I do not mean to ignore the very important and very difficult issue of how, if at all,  schools should  consider race as a factor in admissions  and I  intend to  discuss it  in a future post. But  before facing  such a thorny issue, I think it makes sense that Harvard take some easy steps that would  improve its record on minority admissions  without any use of race.

I suggest that Harvard  eliminate all  admission preferences for alumni and donors.   Everyone senses that  something is very  wrong about  how elite colleges are choosing their students. The latest story about celebrity parents like Felicity Huffman bribing admission officers is the latest scandal, but what she did is not too different from the actions of  large donors like the Kushners, or from those of alumni who make large donations intended to help a relative.

I also suggest that Harvard end its special preferences  for recruited athletes;  let the athletic teams be made up of  students who  were chosen on the same academic standards as  their classmates.

I realize that neither of these suggestions  will be popular with alumni, who naturally like special treatment for their relatives and a football team that can beat Yale.  But elite schools’ today are too dependent on government subsidies to be considered “private” in any meaningful sense. They have to be answerable to the public.

That’s why it’s time  that  Harvard take action to make sure its student body is not chosen by wealth or status.   It  will only add to Harvard’s  prestige if it leads the way forward instead of defending practices that are no longer defensible.

 

 

2 Comments

  1. C. Delos Putz says

    A word of caution. Money is what makes institutions “elite”. Money is the mother’s milk of academic excellence. All colleges, public and private alike, need to raise very large amounts of private money in order to continue to do the job they do. Raising money means courting donors. Some mutual back-scratching is part of the deal. The money donated by rich white guys is what makes it possible for elite schools to take significant numbers of minority students without money. A limited number of legacy and donor admits seem to me to be a relatively small price to pay for getting the donations that ultimately pay for minority programs. Without those donations, there would be far fewer programs to assist minority students.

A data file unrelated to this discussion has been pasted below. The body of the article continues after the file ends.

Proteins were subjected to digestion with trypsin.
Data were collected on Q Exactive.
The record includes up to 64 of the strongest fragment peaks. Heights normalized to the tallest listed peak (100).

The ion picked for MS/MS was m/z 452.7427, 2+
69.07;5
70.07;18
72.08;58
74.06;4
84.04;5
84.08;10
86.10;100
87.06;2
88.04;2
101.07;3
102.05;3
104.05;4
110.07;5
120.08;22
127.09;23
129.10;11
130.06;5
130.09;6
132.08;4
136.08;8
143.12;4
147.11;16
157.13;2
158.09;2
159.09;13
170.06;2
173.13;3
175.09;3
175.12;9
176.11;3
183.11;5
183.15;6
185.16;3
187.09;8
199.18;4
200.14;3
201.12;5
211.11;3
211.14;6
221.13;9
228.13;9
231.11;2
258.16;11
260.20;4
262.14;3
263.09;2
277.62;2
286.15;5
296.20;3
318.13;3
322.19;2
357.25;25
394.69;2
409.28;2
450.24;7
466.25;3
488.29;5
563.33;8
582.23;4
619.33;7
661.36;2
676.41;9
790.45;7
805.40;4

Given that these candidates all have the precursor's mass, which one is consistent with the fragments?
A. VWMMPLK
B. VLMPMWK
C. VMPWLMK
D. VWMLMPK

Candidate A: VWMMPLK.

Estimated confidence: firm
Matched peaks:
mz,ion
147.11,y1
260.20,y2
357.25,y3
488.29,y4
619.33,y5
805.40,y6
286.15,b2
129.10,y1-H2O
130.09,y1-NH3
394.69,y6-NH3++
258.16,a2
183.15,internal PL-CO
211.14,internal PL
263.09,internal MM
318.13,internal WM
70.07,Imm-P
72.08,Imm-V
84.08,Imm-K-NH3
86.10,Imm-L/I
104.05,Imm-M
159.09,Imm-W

Delos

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  2. Thanks, Delos, for reminding me of a very important principle: reforms have to be judged on how they play out in the real world. (I seem to remember you reminding me of this principle in many contexts over the years).

    But the context is all important. It may be true that we might forgive old President Hornswoggle if he “bent the rules” a little to accept the son of a multi-millionaire who signaled his willingness to make a million dollar gift to the Chemistry Department, money needed if the Chemistry labs are going to have test tubes next Fall.

    The world of Harvard College and other elite schools is a very different place. These are very wealthy institutions who receive large numbers of taxpayer subsidized donations from donors who have no higher goal than associating their name with a celebrated institution. I think we can fairly ask that they play by the “no favoritism” rule. What do you think?